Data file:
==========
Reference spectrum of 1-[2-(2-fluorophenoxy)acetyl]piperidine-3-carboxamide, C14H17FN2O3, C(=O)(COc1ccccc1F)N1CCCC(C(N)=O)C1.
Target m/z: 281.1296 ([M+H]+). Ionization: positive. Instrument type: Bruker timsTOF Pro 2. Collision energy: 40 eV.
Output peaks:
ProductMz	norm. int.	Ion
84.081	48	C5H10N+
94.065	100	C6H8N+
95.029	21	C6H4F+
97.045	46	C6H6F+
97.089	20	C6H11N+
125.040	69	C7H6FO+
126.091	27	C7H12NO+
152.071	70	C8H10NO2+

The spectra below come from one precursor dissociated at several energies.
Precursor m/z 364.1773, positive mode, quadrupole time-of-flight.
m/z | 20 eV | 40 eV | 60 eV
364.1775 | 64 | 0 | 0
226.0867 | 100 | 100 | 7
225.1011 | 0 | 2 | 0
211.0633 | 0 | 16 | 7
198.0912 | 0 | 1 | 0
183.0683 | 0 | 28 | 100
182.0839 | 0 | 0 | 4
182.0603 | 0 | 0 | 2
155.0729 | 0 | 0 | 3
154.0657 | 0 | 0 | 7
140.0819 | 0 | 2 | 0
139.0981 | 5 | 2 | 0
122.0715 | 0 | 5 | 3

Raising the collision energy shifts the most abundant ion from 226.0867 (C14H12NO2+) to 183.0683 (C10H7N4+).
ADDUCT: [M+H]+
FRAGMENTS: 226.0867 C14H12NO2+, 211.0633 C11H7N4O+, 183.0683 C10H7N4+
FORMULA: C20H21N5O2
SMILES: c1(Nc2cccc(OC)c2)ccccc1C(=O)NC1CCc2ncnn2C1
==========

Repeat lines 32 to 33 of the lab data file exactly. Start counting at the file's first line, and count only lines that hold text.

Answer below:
FORMULA: C20H21N5O2
SMILES: c1(Nc2cccc(OC)c2)ccccc1C(=O)NC1CCc2ncnn2C1